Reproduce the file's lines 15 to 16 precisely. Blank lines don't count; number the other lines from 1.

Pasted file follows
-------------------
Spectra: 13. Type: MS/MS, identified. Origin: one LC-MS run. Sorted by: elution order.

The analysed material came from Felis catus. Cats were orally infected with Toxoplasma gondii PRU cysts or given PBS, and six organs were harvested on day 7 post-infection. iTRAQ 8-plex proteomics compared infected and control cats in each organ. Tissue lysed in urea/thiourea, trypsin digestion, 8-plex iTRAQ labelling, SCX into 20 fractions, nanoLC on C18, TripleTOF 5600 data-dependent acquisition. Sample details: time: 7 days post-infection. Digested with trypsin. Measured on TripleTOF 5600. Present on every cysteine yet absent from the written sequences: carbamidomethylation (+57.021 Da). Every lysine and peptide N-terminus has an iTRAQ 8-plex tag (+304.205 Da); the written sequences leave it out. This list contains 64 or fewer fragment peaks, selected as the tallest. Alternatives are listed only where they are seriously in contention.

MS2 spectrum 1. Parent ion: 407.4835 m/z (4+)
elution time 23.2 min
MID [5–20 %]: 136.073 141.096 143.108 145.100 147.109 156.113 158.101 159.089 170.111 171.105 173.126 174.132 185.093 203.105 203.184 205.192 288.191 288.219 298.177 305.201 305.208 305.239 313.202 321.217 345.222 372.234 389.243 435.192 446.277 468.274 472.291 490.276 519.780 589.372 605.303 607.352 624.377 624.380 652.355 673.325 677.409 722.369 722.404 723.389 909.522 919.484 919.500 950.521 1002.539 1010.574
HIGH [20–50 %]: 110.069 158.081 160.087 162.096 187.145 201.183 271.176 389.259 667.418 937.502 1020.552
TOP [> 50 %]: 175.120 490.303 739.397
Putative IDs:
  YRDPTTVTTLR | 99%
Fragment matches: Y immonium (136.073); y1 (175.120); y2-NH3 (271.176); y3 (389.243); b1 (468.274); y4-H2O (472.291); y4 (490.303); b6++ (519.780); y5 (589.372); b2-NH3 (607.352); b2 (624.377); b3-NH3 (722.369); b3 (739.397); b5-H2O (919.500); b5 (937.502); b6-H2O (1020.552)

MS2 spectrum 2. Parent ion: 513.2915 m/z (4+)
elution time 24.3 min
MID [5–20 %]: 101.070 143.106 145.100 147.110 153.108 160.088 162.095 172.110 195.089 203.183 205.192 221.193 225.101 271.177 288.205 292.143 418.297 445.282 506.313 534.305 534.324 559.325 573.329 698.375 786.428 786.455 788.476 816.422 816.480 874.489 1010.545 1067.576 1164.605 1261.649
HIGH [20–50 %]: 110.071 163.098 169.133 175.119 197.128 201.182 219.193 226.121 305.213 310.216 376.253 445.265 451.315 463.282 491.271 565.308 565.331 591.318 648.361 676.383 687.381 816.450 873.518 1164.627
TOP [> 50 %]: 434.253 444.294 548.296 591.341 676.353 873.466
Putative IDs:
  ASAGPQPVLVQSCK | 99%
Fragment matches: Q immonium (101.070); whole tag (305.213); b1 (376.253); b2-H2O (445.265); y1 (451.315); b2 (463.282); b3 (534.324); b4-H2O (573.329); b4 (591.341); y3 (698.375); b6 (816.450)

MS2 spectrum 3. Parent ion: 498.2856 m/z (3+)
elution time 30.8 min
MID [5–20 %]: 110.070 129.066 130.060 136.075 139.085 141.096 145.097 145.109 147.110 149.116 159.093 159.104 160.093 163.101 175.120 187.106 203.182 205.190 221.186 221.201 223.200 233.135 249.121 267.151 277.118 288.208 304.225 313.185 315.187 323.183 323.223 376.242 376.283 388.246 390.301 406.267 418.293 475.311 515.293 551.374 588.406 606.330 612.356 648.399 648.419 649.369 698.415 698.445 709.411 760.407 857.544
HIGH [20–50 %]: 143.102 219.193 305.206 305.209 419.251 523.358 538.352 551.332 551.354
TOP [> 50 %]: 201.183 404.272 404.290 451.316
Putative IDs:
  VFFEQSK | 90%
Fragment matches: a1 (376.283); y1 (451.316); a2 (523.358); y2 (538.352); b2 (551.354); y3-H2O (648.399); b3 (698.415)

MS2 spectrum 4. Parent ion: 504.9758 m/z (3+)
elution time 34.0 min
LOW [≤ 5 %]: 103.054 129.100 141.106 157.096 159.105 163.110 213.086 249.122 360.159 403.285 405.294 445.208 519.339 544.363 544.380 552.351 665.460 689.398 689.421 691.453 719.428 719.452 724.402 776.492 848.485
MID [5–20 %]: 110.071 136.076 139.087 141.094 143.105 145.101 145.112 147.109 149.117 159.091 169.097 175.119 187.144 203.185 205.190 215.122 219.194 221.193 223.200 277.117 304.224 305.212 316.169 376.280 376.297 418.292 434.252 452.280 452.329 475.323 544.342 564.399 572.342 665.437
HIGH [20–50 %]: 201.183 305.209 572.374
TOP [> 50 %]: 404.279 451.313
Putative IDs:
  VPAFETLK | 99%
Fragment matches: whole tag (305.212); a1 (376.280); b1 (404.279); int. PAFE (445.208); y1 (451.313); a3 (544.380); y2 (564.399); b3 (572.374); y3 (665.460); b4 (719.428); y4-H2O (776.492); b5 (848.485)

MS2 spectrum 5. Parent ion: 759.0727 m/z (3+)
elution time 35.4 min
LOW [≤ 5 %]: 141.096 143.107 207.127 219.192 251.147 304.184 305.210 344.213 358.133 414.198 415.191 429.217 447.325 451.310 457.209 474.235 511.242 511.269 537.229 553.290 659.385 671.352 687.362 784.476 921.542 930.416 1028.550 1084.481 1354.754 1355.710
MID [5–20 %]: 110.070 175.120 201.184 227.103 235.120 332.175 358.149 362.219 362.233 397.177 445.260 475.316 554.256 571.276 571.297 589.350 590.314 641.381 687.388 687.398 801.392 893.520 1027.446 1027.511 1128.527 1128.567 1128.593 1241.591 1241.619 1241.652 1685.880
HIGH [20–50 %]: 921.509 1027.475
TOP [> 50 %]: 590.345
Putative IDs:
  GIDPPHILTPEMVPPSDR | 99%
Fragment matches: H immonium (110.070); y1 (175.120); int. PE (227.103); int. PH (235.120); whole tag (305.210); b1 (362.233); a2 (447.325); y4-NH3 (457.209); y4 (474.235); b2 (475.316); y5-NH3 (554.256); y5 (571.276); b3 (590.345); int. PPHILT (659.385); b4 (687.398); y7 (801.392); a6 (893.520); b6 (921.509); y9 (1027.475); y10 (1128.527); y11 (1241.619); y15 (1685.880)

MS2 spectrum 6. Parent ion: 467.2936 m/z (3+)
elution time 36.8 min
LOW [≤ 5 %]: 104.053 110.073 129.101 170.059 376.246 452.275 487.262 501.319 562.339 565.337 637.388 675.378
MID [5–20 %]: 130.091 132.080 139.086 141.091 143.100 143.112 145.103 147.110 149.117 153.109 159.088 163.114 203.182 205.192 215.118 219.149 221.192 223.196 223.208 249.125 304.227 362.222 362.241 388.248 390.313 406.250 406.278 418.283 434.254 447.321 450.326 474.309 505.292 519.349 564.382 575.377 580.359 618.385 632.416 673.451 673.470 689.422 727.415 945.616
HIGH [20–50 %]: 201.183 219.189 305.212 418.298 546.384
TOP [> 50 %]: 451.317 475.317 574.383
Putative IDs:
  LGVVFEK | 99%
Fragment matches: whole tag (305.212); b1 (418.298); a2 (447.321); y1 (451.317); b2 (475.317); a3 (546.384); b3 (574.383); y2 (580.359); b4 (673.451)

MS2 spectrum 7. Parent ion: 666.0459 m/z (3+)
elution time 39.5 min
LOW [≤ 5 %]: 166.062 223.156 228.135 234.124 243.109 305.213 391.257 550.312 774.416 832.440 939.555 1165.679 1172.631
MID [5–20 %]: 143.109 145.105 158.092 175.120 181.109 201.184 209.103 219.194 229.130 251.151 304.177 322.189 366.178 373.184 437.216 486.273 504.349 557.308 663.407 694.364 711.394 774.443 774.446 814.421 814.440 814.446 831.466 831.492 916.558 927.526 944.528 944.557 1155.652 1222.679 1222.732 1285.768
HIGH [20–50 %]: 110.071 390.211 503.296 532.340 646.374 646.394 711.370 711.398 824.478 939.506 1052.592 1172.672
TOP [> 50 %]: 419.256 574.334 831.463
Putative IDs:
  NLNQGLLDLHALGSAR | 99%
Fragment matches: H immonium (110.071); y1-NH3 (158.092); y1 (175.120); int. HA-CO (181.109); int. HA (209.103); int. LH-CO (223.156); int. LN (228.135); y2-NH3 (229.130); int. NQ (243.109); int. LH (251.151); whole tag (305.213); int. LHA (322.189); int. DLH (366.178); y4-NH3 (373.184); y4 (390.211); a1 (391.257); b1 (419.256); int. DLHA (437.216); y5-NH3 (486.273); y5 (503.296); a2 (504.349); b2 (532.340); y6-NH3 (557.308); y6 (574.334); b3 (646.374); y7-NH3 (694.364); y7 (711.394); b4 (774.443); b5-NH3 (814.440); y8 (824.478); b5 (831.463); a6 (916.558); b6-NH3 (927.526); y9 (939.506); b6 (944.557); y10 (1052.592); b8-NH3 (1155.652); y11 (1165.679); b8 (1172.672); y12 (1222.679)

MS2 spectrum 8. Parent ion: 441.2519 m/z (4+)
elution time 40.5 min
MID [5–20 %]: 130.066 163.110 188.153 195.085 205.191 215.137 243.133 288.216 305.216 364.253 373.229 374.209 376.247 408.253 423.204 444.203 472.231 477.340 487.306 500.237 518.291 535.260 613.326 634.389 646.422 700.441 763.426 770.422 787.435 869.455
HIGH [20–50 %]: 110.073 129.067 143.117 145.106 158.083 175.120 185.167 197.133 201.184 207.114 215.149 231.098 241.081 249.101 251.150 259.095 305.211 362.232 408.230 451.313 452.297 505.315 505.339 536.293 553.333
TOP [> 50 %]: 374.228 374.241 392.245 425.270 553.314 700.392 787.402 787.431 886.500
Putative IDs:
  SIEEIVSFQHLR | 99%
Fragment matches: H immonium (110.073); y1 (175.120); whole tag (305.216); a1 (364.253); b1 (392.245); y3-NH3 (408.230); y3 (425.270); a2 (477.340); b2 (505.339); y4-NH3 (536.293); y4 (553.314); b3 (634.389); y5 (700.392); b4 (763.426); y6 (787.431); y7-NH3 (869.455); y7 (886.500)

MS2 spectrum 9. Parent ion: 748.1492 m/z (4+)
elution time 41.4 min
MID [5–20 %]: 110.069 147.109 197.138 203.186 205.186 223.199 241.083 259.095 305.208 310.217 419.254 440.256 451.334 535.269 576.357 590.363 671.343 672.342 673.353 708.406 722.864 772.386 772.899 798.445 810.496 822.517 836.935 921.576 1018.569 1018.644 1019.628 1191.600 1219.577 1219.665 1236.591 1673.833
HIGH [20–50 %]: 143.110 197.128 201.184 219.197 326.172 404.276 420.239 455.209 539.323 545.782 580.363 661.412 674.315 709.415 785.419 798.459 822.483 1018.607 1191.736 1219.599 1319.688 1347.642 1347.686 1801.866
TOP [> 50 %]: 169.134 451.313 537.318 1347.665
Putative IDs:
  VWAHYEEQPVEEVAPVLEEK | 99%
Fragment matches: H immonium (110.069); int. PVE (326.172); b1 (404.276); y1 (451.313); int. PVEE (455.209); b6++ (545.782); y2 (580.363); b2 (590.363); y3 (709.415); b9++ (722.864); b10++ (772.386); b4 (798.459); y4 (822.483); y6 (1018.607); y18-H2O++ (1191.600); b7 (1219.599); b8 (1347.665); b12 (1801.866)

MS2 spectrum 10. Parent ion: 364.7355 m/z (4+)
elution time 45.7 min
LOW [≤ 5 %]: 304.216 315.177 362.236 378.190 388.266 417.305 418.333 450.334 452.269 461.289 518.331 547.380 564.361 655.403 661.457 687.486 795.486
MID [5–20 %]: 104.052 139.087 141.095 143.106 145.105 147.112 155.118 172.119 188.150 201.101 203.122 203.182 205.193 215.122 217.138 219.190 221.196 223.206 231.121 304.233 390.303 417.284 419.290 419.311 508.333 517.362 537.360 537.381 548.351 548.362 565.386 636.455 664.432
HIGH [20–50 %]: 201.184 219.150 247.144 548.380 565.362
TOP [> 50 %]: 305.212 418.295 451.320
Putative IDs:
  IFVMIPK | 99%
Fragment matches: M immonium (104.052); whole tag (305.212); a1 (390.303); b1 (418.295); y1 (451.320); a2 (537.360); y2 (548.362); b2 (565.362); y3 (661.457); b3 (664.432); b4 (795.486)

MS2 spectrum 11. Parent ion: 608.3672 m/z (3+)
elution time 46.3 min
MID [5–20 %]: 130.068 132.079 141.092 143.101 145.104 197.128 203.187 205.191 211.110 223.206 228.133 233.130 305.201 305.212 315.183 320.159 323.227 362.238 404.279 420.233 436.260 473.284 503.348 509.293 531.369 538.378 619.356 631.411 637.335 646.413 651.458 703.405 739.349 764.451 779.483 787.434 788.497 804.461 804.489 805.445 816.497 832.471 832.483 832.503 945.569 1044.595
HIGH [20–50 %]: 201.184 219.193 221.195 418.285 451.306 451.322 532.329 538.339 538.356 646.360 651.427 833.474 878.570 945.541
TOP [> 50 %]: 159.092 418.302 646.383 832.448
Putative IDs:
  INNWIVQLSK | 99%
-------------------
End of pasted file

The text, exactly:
TOP [> 50 %]: 434.253 444.294 548.296 591.341 676.353 873.466
Putative IDs: